She had another pivotal observation in the mid-1990s. “I noticed patients who had very stressful events in their life — a car accident, a death or loss of a family member, etc. — would often three to six months later all of a sudden get a new disease. And I thought what is that all about? I can’t be the first person to figure this out.”
When Rush was about to turn 50, some 20 years ago, she took a leap of faith . She left a comfortable position as an executive at Rush Medical School to try and understand the engine driving disease in patients.“I thought, ‘I can stay here and have a nice retirement, but I am never going to figure this out.’ I could see medical care was trending toward shorter and shorter visits and less conversation with patients, and more time of the patient visit was devoted to electronic medical records,” she says.
So when she opened her practice nearly 20 years ago in Oak Park, Ill., Rush tried out some unconventional ways of learning about her patients. Instead of simply taking a medical history, Rush told them, “What I want to do is talk about chronic illness, and if you have any, I want to talk about how that happened in your life.”
Asking that question was revelatory: “When patients started telling me their stories, I thought, ‘Oh my god, there’s all this trauma and I don’t know what to do, how to talk about it without retraumatizing them!’”
That began years of research and her development of a pilot protocol into the underpinnings of trauma based on talks with 500 of her patients who were asked the question: “How was growing up for you?” Unlike patients who said that things were pretty much okay, her patients who responded that it was pretty stressful growing up all had complex chronic diseases, according to the attached report of a presentation Rush gave in 2018.
Rush’s earlier experience — seeing the connection between extremely stressful events in a person’s life and the onset of a new health problem — also inspired her to use a timeline with patients that reflects stressful events and the onset of health conditions.
A timeline of the lifespan is among the recommendations that Stillerman suggests in an article she wrote entitled, “Childhood adversity & lifelong health: From Research to Action,” that appeared in the Nov. 2018 issue of the Journal of Family Medicine. It serves as the THEN Center’s call to action.
Although the THEN Center has a tiny funding source, says Stillerman, it is largely funded by the cofounders with in-kind donations by its advisors. She and her colleagues see it as a labor of love. What it may lack in funding is made up by a stellar group of advisors, such as the well-known psychiatrist and trauma specialist Dr. Bruce Perry, a psychiatrist and fellow of the Child Trauma Academy. Perry does training on a modality he helped develop, the Neurosequential Model of Therapeutics.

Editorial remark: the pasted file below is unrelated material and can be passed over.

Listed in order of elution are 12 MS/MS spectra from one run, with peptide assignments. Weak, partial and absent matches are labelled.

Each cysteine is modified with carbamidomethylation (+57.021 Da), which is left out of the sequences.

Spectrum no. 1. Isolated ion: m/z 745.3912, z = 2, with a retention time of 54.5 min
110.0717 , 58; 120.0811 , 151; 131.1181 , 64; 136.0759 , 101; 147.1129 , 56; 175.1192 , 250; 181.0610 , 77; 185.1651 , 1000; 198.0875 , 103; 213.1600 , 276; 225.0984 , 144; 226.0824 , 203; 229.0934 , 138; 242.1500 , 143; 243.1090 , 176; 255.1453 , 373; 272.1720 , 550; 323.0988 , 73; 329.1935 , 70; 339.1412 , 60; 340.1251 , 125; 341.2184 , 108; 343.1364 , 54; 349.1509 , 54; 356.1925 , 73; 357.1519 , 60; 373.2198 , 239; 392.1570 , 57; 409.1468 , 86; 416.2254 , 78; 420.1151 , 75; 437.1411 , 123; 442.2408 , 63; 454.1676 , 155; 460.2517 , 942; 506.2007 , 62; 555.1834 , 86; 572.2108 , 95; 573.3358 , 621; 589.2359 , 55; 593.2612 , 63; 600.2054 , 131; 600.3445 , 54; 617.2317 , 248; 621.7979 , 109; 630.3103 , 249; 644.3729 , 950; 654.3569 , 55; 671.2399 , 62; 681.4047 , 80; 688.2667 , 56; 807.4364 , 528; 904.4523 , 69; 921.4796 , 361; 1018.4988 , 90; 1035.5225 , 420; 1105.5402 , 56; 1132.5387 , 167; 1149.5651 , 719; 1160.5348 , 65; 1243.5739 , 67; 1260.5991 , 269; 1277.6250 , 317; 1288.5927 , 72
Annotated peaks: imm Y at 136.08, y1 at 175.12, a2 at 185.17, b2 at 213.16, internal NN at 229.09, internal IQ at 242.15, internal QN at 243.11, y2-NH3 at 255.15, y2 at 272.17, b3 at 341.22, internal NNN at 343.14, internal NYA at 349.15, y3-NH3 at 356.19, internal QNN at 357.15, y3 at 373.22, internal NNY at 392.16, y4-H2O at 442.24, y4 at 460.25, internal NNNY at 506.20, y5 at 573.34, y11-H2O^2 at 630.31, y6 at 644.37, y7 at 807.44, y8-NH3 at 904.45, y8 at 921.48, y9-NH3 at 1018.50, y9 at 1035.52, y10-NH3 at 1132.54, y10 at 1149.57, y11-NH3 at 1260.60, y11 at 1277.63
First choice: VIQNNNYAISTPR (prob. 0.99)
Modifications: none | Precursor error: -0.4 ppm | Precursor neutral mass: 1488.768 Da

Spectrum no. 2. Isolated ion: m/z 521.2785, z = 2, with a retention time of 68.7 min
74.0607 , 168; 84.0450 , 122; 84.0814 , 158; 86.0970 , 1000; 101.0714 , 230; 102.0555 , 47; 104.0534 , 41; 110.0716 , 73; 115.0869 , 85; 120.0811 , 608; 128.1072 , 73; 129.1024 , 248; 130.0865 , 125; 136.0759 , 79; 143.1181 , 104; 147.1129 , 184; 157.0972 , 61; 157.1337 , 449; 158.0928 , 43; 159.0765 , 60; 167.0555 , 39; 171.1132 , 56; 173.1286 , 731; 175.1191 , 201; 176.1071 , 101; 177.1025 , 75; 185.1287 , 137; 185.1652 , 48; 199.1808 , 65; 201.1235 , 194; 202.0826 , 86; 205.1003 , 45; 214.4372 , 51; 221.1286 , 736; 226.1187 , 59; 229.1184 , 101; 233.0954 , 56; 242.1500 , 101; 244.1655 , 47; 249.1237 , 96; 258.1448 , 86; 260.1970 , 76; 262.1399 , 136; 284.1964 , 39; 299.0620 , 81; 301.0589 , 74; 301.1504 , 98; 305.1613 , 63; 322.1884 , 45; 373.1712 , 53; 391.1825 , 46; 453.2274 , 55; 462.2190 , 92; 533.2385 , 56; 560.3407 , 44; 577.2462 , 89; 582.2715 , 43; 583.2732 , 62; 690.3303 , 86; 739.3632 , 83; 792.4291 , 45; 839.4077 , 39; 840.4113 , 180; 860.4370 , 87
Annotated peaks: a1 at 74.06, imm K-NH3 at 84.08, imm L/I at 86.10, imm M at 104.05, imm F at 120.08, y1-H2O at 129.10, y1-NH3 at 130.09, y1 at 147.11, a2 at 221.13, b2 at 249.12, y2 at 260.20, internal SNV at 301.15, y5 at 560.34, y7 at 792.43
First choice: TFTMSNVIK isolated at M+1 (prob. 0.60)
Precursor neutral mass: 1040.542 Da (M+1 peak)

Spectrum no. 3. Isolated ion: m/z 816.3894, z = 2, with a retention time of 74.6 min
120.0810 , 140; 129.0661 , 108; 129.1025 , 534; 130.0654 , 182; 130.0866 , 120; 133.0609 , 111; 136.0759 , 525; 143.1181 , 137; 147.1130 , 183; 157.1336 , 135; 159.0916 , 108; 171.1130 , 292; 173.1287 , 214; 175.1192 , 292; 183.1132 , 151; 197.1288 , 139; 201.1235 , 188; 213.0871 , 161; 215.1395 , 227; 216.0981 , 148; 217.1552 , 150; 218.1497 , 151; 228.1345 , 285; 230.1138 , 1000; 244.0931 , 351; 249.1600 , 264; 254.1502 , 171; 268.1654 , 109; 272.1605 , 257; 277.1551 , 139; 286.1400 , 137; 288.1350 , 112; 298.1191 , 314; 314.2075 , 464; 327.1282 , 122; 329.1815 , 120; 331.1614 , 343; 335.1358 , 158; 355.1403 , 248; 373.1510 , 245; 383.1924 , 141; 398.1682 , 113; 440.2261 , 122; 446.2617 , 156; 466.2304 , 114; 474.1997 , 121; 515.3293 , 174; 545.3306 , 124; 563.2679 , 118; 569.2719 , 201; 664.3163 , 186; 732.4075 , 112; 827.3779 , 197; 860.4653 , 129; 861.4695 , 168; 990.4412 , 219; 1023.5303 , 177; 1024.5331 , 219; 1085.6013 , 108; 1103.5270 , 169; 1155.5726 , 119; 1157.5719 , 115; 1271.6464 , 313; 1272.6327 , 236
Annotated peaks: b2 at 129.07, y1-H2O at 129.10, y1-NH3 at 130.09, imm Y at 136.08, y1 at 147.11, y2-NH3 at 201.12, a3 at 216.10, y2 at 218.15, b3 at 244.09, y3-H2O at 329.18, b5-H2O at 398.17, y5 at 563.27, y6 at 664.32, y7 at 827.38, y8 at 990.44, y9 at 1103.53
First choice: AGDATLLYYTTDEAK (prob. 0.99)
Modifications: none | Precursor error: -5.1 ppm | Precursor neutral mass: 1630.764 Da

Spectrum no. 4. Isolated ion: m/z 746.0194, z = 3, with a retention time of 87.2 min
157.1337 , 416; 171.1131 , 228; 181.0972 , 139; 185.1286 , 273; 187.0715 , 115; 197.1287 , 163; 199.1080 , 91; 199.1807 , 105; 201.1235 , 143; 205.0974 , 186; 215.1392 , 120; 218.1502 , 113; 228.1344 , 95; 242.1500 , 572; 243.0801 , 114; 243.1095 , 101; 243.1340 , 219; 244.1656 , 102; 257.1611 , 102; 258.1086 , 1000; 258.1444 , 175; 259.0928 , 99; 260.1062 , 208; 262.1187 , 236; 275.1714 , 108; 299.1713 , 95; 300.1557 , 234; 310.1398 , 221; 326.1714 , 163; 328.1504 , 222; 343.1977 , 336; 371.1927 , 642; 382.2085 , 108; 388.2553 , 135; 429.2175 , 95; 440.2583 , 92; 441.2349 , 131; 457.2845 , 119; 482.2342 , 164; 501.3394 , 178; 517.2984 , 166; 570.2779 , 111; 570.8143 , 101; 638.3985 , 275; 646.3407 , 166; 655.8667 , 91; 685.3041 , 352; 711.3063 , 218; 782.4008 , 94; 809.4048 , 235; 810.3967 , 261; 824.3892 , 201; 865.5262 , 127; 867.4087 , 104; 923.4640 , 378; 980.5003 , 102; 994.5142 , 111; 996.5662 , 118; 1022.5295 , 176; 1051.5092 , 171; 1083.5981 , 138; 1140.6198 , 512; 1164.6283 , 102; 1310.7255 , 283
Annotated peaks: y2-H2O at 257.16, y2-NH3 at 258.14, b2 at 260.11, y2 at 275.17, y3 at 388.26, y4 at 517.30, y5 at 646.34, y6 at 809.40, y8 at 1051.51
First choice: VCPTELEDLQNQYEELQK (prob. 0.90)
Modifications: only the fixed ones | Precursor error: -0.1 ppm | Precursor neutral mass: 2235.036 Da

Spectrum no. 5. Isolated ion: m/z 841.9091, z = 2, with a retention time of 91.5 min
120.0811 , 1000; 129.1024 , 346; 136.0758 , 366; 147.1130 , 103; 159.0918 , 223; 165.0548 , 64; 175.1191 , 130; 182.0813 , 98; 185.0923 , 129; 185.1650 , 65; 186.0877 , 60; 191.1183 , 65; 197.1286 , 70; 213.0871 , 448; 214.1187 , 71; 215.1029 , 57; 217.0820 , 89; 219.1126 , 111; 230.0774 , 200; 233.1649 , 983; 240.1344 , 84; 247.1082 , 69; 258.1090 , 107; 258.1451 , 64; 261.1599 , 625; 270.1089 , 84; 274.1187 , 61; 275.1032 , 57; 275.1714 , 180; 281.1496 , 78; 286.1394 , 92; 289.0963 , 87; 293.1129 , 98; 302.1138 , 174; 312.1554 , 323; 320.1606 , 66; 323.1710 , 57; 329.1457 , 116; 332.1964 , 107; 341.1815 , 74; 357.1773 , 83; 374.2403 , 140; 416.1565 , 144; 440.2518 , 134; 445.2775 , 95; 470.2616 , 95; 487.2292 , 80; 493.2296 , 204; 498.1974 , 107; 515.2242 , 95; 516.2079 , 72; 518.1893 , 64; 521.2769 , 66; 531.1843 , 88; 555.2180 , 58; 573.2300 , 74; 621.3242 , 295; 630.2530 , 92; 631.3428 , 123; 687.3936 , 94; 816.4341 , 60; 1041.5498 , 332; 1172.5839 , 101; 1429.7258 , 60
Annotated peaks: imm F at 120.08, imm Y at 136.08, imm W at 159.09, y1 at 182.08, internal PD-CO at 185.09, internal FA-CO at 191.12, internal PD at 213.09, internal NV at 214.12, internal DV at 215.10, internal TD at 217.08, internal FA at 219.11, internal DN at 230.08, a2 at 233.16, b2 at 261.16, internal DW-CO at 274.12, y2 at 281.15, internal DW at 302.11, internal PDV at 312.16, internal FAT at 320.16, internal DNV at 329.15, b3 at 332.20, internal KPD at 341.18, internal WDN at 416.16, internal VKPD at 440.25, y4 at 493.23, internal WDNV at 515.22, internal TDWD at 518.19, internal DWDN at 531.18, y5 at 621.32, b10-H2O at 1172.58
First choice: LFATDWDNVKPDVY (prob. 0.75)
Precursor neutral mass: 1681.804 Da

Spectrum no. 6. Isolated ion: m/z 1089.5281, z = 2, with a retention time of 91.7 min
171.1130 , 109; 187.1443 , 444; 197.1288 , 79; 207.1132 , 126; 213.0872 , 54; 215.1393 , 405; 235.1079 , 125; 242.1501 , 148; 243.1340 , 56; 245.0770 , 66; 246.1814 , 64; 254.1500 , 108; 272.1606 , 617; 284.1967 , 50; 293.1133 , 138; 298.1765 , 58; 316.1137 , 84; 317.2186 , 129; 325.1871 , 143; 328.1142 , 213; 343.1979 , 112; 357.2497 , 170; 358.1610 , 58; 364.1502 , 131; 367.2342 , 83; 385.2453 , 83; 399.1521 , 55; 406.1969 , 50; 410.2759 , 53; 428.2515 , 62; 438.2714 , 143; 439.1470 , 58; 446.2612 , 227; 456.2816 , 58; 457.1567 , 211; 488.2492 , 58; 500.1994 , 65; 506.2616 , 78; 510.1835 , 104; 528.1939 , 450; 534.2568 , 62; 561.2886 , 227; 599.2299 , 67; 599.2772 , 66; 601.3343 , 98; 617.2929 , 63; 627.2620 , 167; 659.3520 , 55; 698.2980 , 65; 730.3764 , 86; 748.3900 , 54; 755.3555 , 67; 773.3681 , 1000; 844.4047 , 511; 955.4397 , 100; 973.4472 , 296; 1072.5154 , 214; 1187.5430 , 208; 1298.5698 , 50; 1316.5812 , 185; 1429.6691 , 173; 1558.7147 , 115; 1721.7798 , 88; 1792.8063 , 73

The THEN center achieved three of its five goals last year, says Stillerman, including expanding its website, providing free education for medicine healthcare faculty and students, and beginning to develop graduate level curricula. Stillerman explains that they offered a number of free classes covering trauma, health equity and neurobiology, as well as workshops on neuroregulation. Classes were offered to students at University of Illinois, Rush Medical School and Loyola. And students from schools of medicine, pharmacy, public health, dental and nursing participated. A faculty development workshop on trauma, health equity and neurobiology was presented to 70 faculty members from public health, medicine, nursing social work and psychology.
The THEN Center has developed basic principles of graduate level curricula, which they’re hoping to finalize over the next 18 months, according to Stillerman. (For more details about meeting those goals and their work see the attached report.)
The THEN center’s founders are investigating the prospect of offering regular training around the Center’s principles to students and faculty at University of Illinois College of Medicine. “I’m in the process of having a conversation with someone in my department, the Department of Family Medicine, to see whether we can offer five hours of teaching for medical students in their third year,” says Stillerman.
“I think the goal of four of us is not to reinvent the wheel, but really to enhance what’s happening,” says Stillerman. “We’re starting out at the local level. We’ve thought about what can we make happen in the city of Chicago as we have these larger conversations.”